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How to Start Baby on Solids

How to Start Baby on Solids

Here’s what you should know before starting your little one on solid foods, or adding anything other than formula and breastmilk to his diet.

6 min read

Sometime between your little one’s four-month and six-month birthdays, your pediatrician will give you the green light to start baby on solids, or “real food.” When that time comes, you’ll want to be prepared with all of the necessary essentials, such as a soft silicone spoon(Opens in a new window), a Roll-Up Bib(Opens in a new window), a suction bowl(Opens in a new window) — and, of course, your smartphone to capture the special moment on video!

Why wait until the four-to-six-month timeframe? For a few reasons: Before then, your baby still has a strong tongue-thrust reflex, which instinctively leads her to push out food and spoons from her mouth. Many babies also have a powerful gag reflex that’s still in full effect before that age, and others need even more time to strengthen the muscles that help them swallow and coordinate their feeding-related movements.

If your baby is ready and raring to try his first solid food, here’s how to make the transition as seamless and successful as possible.

Make Cereal the First Solid

Many pediatricians recommend kicking off baby’s foray into solids with cereal — for instance rice, oatmeal or barley. To help ease the transition, simply mix it in with breast milk or formula, and slowly increase the amount of cereal until your baby is used to eating it. A feeding spoon with soft silicone(Opens in a new window) works well for introducing your baby to cereals (avoid putting the cereal directly into the bottle). After your baby has tried a few cereals, you can start to introduce soft, mashed veggies and ripe fruits as well as purees(Opens in a new window) (make your own or buy them premade), and let your baby eat with her hands or a spoon. If you’re offering purees, you’ll want to start with basic flavors — as in applesauce — and as your baby’s palate and skills develop, you can try more flavorful fruit recipes(Opens in a new window).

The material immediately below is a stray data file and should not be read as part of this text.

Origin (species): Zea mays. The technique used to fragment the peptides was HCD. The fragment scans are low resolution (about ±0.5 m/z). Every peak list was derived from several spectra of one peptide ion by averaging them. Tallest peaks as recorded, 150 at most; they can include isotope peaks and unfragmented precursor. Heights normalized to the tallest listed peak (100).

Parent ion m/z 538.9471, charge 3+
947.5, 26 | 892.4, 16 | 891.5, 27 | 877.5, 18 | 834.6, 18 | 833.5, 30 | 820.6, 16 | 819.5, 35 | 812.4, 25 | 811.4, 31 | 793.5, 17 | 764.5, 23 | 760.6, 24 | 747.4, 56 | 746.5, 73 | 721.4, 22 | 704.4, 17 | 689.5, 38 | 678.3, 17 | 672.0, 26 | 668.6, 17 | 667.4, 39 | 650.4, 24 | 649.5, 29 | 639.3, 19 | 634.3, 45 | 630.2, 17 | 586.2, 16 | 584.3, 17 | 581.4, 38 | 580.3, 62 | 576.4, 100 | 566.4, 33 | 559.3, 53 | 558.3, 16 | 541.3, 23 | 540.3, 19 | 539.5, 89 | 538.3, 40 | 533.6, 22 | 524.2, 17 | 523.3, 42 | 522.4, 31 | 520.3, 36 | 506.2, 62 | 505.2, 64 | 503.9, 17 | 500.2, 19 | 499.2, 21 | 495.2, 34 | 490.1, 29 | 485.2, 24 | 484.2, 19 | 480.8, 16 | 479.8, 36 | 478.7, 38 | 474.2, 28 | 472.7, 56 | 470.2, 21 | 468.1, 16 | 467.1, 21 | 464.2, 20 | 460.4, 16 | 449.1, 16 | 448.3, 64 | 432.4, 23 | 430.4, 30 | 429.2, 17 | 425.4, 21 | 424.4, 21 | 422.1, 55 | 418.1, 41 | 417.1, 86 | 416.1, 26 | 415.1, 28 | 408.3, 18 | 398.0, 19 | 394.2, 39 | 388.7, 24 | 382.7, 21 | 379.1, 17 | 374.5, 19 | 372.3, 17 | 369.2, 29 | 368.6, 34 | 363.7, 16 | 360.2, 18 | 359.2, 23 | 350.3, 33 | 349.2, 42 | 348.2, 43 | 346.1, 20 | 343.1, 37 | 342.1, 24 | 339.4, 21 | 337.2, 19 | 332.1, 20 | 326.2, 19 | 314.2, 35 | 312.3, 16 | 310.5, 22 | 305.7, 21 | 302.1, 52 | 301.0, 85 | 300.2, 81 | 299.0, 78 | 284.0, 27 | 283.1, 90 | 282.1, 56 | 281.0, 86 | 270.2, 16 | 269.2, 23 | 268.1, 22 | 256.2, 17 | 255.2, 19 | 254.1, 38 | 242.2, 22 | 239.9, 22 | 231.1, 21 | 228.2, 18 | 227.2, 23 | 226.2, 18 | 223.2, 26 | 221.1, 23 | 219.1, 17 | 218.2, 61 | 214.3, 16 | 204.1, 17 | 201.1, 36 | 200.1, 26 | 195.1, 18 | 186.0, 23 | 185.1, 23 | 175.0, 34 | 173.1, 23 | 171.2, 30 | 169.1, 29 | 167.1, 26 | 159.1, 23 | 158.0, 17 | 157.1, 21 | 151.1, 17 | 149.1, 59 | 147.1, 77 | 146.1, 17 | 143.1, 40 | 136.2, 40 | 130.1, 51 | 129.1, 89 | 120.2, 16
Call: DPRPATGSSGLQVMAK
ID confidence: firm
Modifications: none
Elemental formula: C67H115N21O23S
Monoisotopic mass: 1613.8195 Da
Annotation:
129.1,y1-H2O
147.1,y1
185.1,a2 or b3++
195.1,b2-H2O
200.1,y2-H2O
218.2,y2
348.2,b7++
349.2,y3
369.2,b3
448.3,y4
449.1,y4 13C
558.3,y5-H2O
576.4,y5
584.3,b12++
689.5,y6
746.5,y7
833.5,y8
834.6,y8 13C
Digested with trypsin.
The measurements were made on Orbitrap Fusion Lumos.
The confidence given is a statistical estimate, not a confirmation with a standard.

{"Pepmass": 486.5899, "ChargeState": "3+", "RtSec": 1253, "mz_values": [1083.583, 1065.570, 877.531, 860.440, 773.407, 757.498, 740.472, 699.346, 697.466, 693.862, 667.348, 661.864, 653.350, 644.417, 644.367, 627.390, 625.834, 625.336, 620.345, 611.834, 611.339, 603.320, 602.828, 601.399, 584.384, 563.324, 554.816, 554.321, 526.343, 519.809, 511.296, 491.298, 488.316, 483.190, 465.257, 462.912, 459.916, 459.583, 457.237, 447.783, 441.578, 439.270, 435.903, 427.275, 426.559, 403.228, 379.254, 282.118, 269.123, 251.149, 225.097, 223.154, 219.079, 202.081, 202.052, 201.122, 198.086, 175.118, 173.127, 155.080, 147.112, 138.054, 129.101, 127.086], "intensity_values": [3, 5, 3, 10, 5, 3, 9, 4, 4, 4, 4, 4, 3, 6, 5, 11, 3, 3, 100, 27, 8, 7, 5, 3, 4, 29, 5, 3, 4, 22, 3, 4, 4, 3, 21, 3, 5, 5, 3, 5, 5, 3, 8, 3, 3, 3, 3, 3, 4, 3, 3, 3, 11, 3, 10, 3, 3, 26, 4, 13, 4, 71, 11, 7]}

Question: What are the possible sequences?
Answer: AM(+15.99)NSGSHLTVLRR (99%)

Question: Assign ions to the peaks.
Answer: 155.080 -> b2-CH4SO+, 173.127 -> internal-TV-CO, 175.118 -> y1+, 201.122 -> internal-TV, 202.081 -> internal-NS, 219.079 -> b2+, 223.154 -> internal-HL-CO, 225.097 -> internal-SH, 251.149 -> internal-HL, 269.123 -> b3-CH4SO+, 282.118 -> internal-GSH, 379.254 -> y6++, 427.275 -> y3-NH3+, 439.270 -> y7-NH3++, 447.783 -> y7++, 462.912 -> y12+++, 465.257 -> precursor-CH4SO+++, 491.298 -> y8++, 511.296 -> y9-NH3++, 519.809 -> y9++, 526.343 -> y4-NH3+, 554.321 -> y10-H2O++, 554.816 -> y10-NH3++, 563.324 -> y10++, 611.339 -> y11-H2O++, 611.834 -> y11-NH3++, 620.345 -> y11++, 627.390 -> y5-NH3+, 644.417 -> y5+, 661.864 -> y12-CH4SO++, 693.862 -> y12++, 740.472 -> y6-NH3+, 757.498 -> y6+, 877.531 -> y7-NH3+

Many parents also wonder when it’s OK to start giving a baby water, after months of feeding her only breast milk or formula. “You can start giving your child water at this time as well,” says Dr. Alison Mitzner, a pediatrician in New York City, “either with a bottle or a sippy cup(Opens in a new window).” Don’t be surprised if it takes them some time to learn how to sip and swallow the water.

Start With One New Food at a Time

Whenever you start solids, be it right at four months or well past six months, aim to introduce one food at a time, and wait two to five days before introducing another so you can check for allergic reactions. Start simple — think mashed banana or avocado — and offer tiny bites. After six months, you can let your baby try finger foods like roasted pieces of sweet potato, or other soft-cooked vegetables — and it might even be fun to have baby sit at the table(Opens in a new window) with you during grownup meals. Make eating easier by cutting the foods you’re serving your baby into portions small enough for him to grip with his hand.


Introduce Allergens Early On

Much to the surprise of many parents, pediatricians usually suggest introducing allergy-causing foods early in the feeding process (think dairy, eggs and peanut butter — the most common food allergies in childhood). “Studies show that when children are exposed to these foods early on, and given the foods daily for six months, it dramatically decreases their chances of developing allergies to these products,” says Dr. S. Daniel Ganjian, a pediatric obesity specialist at Providence Saint John’s Health Center in Santa Monica, California. Since plenty of parents find it challenging to prepare those foods for their little ones every day, Ganjian recommends certain pre-made foods, such as non-sweetened yogurts, as a great first step.

Stay the Course

It may take some time for your baby to take to a new food. Keep in mind that even if she makes faces, she may actually like the food you’re presenting and take more of it, which is why it’s especially important for you to be patient and keep trying. As Dr. Mitzner points out, “Your child will need practice with the textures, with the tastes, with the spoon and more — so be ready for a mess!” For more inspiration on what to feed your baby as she embarks on her solids adventure, check out the OXO blog(Opens in a new window).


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